You’ll often hear property experts say that an investment property needs a different approach to buying a home to live in.
One of the reasons for this is because, when buying your own home, you may well stretch yourself to get the best - and highest-priced - property you can afford.
But with an investment property, a higher price does not always achieve your aim of a higher rental return.
This becomes clearer when looking at how a yield on a buy-to-let property is calculated, which - in simple terms - is to take the annual rent and divide it by the property value.
By increasing the property value in this calculation, the resulting yield falls.
In other words, if a buyer has the choice of two properties that produce the same rents, an investor can maximize their rental yield by choosing the cheaper priced one.
It seems obvious when laid out that way, but if you’re buying your investment properties with your heart rather than your head, it’s easier to go for the one that you personally prefer, rather than the one that will bring in the most.
It is perhaps no surprise that, in an era of tax hikes and tax relief reductions, landlords are looking to maximise their yield - and are doing so by buying cheaper properties. (Of course, if they are looking for capital growth, a different investment approach may be required).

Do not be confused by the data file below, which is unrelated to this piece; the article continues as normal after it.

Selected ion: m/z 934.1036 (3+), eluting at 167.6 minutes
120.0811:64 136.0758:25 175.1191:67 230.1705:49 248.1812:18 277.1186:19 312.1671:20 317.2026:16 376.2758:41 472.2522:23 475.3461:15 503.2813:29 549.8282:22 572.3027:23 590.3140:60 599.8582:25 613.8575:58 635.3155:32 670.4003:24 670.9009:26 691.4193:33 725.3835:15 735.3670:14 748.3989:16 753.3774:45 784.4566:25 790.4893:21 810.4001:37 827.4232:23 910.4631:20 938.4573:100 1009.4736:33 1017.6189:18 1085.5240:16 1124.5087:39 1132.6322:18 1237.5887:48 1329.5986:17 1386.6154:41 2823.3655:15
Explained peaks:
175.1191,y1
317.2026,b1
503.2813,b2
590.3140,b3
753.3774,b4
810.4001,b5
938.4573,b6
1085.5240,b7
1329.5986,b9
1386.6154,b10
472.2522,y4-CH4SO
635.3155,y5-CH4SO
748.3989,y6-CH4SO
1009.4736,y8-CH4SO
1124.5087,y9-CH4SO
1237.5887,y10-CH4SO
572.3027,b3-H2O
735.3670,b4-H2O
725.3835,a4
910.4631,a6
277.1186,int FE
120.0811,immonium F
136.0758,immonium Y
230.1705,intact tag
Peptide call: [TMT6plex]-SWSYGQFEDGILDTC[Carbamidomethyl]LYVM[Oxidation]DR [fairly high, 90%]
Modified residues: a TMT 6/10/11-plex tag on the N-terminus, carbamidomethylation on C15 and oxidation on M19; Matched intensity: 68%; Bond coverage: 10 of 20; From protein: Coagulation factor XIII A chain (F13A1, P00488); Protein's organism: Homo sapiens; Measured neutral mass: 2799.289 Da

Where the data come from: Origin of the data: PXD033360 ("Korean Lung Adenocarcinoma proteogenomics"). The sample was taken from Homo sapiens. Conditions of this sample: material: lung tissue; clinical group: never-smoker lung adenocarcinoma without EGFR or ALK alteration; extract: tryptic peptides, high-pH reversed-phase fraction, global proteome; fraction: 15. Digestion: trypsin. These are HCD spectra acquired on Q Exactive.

Buying cheaper properties is exactly what landlords are doing, according to new research from Mortgages for Business.
They claim that the average buy-to-let property value was £391,008 in the three months from July to September last year. This figure has dropped by a significant £80,000 to £310,918 during the three months from April to June this year.
And yet the yields have remained relatively static, dropping marginally from 5.6 per cent to 5.5 per cent during the same time periods.
Steve Olejnik, of Mortgages for Business, said: “Landlords have been selective with their purchases this quarter, choosing properties that maximise their income with minimal investment.
“This strategy is likely to remain common as it allows landlords to maintain profitability while HMRC phases in restrictions on income tax relief for landlords.”
In 2015, the then Chancellor George Osborne announced a series of measures that he claimed would rebalance the housing scales in favour of first-time buyers and away from landlords.
These included the introduction of a 3 per cent purchase on stamp duty payable on the purchase of buy-to-let properties and second homes, the scrapping of landlords’ wear and tear allowance and the phased reduction of tax relief on buy-to-let mortgage interest.
The first two changes are already in play, but the third is being phased in over the next few years and being replaced by a 20 per cent tax credit.
How do you choose your investment properties? Let us know in the coments.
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